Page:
Steel-Toed and Barefoot · 12 September 2012
A friend of mine seems to like the idea of being barefoot, but his profession precludes him from having “barefoot shoes.” Kerry is a firefighter and would need steel toes to go barefoot on the job. There are others who have this steel-toed requirement, so there ought to be a pair of “barefoot steel-toed shoes.”
We were talking about shoes while I was explaining my new health regime. As we talked, I remembered my thought about mowing the lawn. I put on an old pair of sneakers to do ours, because my Merrells really do make my feet feel like they are bare. I cannot mow the lawn barefoot so I allow my feet to suffer just a bit when I mow.
The last time I mowed, I thought steel-toed barefoot shoes would be great. For mowers and professionals who required them, like firefighters. I even thought of how they ought to be designed.
First of all, the shoes would need to give the toes lots of room to flex and wiggle. Steel does not flex well so the toe box of the shoe would need to be large and make the toes feel like they were not enclosed. This is how my old steel-toed boots fit anyway, so the toe box would just need to be splayed out more like real toes are. Like the “barefoot shoes” are.
The next design feature to consider would need to be the heel. As I have shared before, I notice a big difference in how my knees feel when my heels are raised above my toes. As long as the steel-toed barefoot shoes had no heel lift, my knees and I would be happy. Others might be happy with a slight heel lift, but nothing like boots nowadays.
The last part of the design would be the toughest.
The purpose of the sole of work boots is to keep nails and other pointy things from piercing the foot. The purpose of the sole of minimalist shoes is to keep the foot in contact with the ground to let the foot do its feedback job. They seem to be opposing goals, but my conversation with Kerry put the finishing touches on the design. He said that his shoes had a Vibram sole. And I thought, “Just like my Merrells.” Now, I am not sure if there is some denser material between the Vibram sole and the ground or if the soles are just thicker than my shoes, but somebody had figured out work boots could have those soles. If the whole sole was not the Vibram sole, I figured tire treads or some other thick material could be put on the bottom of the shoes. After all, some of the runners in the book, Born to Run, just cut out soles from old tires and made sandals to run ultramarathons. As long as people could feel the ground through the soles and not have any support, the steel-toed barefoot work boots would be marvelous.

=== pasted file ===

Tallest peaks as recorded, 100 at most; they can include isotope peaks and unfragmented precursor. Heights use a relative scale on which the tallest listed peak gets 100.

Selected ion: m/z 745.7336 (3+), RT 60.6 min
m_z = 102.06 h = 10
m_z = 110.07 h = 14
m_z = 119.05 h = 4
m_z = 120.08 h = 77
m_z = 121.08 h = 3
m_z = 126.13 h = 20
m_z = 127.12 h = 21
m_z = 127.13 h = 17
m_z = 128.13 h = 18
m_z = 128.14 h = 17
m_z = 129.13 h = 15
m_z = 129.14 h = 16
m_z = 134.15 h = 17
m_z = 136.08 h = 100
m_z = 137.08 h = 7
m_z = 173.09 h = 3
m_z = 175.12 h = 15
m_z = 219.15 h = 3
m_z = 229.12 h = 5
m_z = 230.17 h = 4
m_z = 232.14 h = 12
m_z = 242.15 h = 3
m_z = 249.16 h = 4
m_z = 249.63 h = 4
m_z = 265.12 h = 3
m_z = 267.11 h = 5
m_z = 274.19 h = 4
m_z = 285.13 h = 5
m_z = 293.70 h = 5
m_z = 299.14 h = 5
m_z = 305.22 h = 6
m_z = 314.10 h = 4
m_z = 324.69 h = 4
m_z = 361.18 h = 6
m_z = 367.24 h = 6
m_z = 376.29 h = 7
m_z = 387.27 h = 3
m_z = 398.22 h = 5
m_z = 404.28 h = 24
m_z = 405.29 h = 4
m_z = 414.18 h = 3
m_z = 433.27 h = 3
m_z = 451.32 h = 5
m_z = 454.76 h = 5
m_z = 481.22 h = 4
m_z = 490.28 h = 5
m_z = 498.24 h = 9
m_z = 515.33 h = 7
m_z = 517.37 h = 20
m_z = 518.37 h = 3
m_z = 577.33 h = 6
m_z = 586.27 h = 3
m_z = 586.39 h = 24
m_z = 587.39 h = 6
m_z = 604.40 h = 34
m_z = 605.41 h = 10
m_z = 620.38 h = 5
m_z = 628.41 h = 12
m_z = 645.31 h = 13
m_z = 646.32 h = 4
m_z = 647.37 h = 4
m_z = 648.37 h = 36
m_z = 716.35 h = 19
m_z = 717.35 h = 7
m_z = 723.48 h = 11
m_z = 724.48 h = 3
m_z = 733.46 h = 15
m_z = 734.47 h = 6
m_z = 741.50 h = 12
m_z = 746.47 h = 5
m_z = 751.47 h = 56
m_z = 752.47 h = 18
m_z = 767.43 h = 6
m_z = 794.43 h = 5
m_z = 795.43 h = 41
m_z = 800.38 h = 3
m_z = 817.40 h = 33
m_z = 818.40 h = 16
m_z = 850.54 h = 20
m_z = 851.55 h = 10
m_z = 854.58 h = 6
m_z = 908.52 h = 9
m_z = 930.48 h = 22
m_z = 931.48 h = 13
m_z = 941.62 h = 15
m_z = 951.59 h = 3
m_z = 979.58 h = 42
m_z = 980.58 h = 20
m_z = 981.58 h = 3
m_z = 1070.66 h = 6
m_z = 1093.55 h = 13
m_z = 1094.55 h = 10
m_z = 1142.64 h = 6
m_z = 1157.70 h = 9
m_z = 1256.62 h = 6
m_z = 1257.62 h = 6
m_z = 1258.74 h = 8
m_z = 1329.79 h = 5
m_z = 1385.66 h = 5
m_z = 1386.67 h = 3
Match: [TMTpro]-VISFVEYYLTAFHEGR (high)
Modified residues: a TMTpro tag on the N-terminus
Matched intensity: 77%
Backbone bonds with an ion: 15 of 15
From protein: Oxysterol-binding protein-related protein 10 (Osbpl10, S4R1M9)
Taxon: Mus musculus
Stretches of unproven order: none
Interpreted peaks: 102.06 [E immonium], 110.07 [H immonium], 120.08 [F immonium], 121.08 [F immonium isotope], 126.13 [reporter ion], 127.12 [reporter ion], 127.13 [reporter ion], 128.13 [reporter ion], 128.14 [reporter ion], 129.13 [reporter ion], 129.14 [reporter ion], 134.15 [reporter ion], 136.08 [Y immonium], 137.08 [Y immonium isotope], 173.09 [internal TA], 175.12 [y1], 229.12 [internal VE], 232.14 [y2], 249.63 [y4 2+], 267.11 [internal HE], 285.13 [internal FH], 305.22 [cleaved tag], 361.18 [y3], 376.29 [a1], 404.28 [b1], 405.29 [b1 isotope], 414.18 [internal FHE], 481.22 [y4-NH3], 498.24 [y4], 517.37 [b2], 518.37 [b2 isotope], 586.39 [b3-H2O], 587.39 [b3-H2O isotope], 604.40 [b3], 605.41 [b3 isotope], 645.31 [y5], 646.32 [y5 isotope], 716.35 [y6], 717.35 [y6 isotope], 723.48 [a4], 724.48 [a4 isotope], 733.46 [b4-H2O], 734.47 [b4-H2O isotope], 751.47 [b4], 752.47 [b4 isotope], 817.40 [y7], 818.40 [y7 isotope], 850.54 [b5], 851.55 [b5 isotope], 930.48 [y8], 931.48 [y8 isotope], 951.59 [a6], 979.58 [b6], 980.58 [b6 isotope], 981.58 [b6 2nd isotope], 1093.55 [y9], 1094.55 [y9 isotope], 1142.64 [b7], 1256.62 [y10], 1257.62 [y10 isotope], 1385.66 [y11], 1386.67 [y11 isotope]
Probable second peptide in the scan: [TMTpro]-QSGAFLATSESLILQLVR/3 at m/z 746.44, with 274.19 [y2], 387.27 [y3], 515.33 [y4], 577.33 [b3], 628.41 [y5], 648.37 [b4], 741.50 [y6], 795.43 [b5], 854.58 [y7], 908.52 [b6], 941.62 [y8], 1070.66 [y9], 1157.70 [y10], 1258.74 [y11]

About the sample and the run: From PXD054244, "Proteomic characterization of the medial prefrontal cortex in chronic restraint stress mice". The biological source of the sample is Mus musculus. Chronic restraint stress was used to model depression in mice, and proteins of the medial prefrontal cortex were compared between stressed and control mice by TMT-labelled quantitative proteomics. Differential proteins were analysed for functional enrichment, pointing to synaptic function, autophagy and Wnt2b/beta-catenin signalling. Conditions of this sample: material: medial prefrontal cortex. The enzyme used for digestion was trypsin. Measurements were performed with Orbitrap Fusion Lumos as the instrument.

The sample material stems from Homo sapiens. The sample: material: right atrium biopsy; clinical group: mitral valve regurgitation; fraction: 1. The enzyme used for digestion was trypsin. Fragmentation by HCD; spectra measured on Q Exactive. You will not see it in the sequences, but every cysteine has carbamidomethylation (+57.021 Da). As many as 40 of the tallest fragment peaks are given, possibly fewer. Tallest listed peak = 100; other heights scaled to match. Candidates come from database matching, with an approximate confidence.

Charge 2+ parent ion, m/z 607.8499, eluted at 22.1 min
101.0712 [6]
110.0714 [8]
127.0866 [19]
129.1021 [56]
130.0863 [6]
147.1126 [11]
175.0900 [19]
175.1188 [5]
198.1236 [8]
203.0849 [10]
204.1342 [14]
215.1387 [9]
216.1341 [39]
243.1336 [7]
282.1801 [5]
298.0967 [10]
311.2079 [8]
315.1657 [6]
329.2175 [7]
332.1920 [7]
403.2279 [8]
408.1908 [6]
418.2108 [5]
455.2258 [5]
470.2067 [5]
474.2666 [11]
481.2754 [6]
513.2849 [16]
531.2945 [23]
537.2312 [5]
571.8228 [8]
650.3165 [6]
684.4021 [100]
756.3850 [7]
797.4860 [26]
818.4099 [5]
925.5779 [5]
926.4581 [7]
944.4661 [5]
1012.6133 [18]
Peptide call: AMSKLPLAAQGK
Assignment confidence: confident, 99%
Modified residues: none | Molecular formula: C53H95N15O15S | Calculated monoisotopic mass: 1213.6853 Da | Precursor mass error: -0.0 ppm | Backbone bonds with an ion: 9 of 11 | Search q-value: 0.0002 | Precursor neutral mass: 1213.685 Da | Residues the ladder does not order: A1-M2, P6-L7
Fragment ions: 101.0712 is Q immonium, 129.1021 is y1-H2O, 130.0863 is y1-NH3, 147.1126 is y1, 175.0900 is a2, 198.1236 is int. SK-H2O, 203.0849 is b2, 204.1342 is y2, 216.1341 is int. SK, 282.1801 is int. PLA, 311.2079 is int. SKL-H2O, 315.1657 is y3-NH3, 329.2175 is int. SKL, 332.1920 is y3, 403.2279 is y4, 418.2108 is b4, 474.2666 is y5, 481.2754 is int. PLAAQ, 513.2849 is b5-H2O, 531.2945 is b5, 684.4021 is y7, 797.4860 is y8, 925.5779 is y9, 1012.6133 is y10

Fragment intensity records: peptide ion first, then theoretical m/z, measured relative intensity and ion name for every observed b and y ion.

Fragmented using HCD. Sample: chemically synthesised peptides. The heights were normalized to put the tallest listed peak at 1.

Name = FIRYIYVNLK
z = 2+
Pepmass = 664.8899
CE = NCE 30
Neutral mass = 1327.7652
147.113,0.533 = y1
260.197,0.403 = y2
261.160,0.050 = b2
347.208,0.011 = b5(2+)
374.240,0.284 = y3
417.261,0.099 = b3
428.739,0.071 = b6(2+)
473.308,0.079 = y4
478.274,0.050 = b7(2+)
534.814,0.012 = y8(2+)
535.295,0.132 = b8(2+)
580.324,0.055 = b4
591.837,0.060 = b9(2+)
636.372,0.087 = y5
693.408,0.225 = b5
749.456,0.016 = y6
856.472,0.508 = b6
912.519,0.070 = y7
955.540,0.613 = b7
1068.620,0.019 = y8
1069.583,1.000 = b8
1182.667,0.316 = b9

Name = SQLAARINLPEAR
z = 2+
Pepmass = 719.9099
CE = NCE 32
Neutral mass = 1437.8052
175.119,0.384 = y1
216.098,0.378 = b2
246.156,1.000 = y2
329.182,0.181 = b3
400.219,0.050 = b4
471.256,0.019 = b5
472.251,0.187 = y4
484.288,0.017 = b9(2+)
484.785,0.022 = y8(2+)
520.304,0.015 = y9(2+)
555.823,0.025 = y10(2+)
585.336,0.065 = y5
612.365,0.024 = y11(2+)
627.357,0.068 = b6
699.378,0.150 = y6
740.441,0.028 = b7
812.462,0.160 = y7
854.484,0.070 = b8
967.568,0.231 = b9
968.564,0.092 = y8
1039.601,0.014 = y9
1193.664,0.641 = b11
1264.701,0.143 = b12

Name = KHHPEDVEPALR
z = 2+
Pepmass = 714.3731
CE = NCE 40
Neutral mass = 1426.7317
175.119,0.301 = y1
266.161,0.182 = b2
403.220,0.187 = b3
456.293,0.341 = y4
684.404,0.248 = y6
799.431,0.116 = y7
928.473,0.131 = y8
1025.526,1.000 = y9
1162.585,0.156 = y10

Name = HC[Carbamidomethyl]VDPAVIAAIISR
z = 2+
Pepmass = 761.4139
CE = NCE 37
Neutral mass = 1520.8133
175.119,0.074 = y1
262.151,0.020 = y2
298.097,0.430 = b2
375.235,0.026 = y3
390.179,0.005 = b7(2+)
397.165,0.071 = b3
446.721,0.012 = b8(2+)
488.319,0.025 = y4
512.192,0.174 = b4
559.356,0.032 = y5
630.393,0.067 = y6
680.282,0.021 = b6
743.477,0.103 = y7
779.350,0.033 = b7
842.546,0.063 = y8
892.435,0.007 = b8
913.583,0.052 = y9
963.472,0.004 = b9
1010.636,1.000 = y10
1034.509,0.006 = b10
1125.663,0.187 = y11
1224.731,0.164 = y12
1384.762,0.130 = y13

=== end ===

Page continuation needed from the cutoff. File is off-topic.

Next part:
I have not done any research to see whether these types of shoes exist, but if they do not, somebody ought to make them. After all, there are firefighters and lawn mowers who would like to have healthy feet. Steel-toed barefoot work boots would fit the bill. Steel-toed barefoot work boots would give everybody a chance to feel barefoot all the time.
© 2012 Michael T. Miyoshi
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